Re-read week 56: Behind Closed Doors 23 - 28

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Re: Re-read week 56: Behind Closed Doors 23 - 28

Postby CEOIII » Wed Nov 06, 2013 11:13 am

Here's the thing: What Karen wants, at this point, is for Marshall to want her.

She even says so a few comics earlier: She wants him to "wrap around her like a shark's jaws and chew". An odd (bordering on creepy) analogy, but telling: There's the possibility that she's not getting the idea that he wants her. That's a failure of communication in their relationship, which is on both of them. Not excusing Karen's pushing the issue here (once he said "OUT THE SHOWER, WOMAN!" that's what she should've done, discussion closed) but the fact that she felt she had to make a move like this falls on both their heads.

Course, what's coming up will probably kill off any and all goodwill Karen's built up with the readers to this point. I know it did for me. (maybe not all, but a lot of it)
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Re: Re-read week 56: Behind Closed Doors 23 - 28

Postby FlyingFish » Fri Nov 08, 2013 1:37 pm

oddtail wrote:All I said in my past few posts is that I am not nearly as outraged by what Karen does as I was when I originally read the comic years ago. And I did my best to explain why.

EDIT: to put it another way - maybe an analogy will explain better what I mean. I feel like I'm saying "OK, punching someone is wrong, but it can be something totally different depending on circumstances. And no, a guy getting punched is not the same as a girl getting punched, for a variety of reasons". And I feel like your response is "Oh, so you think punching a guy is OK/legal?". I do not. I do not defend anyone who performs an act of physical violence. But acts of violence are not born equal.

I don't know, does this analogy better explain the intention of my posts?

Apologies. I think a couple of things provoked the response: First, I generally interpret the term "give her leeway" to mean "let this slide/ignore it", which we are apparently actually in agreement she does not deserve. So I got confused at your meaning. Second, my level of outrage has if anything grown, not lessened, both because this area is a bit of a pet peeve of mine (I have had so many people of both genders unable to comprehend how I, a male, would NOT want to have sex as soon as the opportunity arose), and because I know Karen's entire arc and how her preference for control will dominate everything she does (this was in many ways a major step in taking "pretty people get to do what they want!" to its logical conclusion in Popsicle Wars).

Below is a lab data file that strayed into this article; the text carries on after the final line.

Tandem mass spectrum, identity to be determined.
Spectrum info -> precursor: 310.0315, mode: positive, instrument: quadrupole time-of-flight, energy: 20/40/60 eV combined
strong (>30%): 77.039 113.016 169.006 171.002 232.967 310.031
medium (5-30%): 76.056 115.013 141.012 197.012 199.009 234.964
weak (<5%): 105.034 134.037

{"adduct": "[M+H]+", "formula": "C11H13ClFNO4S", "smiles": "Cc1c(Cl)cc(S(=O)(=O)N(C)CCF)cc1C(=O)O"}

ETA: That "pet peeve" bit, in hindsight, sounds a bit like it comes from the low end of the MRA movement, so I just want to be clear: if Karen had stopped at #27, I would let the entire thing go. But she went on to commit an act of sexual assault. And then gloated. (And was never punished in the slightest for it.) There are VERY few characters in P&A -- Cyndi, maybe Charlotte, MAYBE Charisma -- that have done worse.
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Re: Re-read week 56: Behind Closed Doors 23 - 28

Postby Twitcher » Wed Dec 11, 2013 1:56 am

brasca wrote:
FlyingFish wrote:Stepping away from the Karen conversation, which I'll have more to say about next week anyway. Instead, I'll first take a moment to discuss #26: namely, Michelle's voiced dislike for her father. Is that an act ("get back at him" being an excuse for what follows)? Or real, or a combination? And if real, is it because his career is low-income compared to the parents of Michelle's peers (bad reason) or because he's inattentive to her and her needs, as seen when she starts starving herself (good reason, although "jerk" implies more intent than I think her dad has)? Or, again, a combination?

That's one thing I found unappealing about Michelle. We find out later that her father used to spend a lot of time with her, but was encouraged by his wife to let her make friends her own age so I don't think he put his career ambitions above her happiness like she thinks. I suppose it's not unusual since Penny has similar resentment for her father although in his case he had to settle down due to health reasons. They're teenagers so they have a far greater tendency to be selfish. I may be alone this, but given Michelle's personality traits of being a yes girl, need to be loved and appreciated, and unsupportive parents I still think Helen was pushed out because the former could glam up better.

I think Michelle's parents were and are VERY supportive, but Michelle believes that their entire world is always, ALWAYS supposed to revolve around her, goddamnit! After all, her family is her refuge from Pen-- from school. From school. Michelle's characterization here is kind of unfortunate, anorexia and bulimia don't always arise out of borderline personality disorder or narcissism. Sometimes it's a manifestation of anxiety or OCD.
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